Academic research has evolved drastically in recent years, with new technology revolutionising research methods. One impact is the growing influence of quantitative analysis within the Humanities and Social Sciences. This has impacted research and student curriculums. I am currently a third-year student at University College London (UCL) studying History and Politics of the Americas with languages. Last year, my course included a ‘Research Methods’ module. The quantitative section of this module introduced me to the value of digital humanities (DH), particularly R-Studio which we took time to practise and utilise in our university projects. My institute’s different DH workshops were useful in that they enhanced the module and enriched my course as it presented a new approach to social scientific research. This challenged me to further question the complexities of QUAN vs QUAL/mixed-methods research, and to what extent they are mutually inclusive/exclusive in different research contexts.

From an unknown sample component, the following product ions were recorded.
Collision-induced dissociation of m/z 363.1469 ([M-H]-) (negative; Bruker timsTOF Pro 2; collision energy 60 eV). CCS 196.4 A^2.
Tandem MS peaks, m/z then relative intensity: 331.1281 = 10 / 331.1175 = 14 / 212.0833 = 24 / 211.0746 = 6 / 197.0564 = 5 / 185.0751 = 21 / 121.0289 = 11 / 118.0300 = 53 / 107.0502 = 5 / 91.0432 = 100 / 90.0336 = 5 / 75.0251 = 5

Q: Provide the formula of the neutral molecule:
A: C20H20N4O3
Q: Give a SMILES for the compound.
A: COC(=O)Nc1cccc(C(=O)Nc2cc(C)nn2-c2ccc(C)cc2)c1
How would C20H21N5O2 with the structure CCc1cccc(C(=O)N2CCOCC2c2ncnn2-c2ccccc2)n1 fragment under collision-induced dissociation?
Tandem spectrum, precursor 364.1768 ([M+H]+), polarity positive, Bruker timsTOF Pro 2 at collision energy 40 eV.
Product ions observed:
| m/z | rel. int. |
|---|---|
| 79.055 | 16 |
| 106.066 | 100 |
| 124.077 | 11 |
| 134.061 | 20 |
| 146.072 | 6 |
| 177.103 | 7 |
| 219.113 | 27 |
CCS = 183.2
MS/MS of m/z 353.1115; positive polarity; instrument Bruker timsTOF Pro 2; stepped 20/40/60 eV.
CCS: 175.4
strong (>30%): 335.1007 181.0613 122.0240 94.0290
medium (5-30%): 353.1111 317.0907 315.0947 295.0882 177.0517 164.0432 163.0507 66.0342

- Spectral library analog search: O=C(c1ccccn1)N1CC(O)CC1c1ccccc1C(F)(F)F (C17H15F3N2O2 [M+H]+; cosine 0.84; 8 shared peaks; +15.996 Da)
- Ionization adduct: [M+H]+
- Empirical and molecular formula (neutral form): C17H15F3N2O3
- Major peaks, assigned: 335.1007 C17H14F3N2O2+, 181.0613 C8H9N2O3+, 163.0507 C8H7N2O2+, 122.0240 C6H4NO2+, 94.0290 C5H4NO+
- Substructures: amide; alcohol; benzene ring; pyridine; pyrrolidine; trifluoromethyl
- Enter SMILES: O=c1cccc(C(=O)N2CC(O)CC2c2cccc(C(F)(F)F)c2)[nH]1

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L’Enfer de la Bibliothèque nationale de France – A Student’s Perspective

|By Rob Youngs do Patrocinio, Gale Ambassador at University College London|

Gale’s rich and exciting archive collection L’Enfer de la Bibliothèque national de France, which is part of Gale’s Archives of Sexuality and Gender series, holds an impressive assortment of approximately 2400 printed works, published mostly in French. Enfer quite literally translates into English as “hell”. The name is remarkable and has certainly contributed to the collection’s historical infamy. When it was opened, the collection was classified and unavailable to the wider public due to its obscene and outlandish nature, and the perceived vulgarity of the content – but perhaps unsurprisingly this only roused interest and curiosity in the collection! Students of today will undoubtedly be equally curious to explore this historically “out of bounds” collection.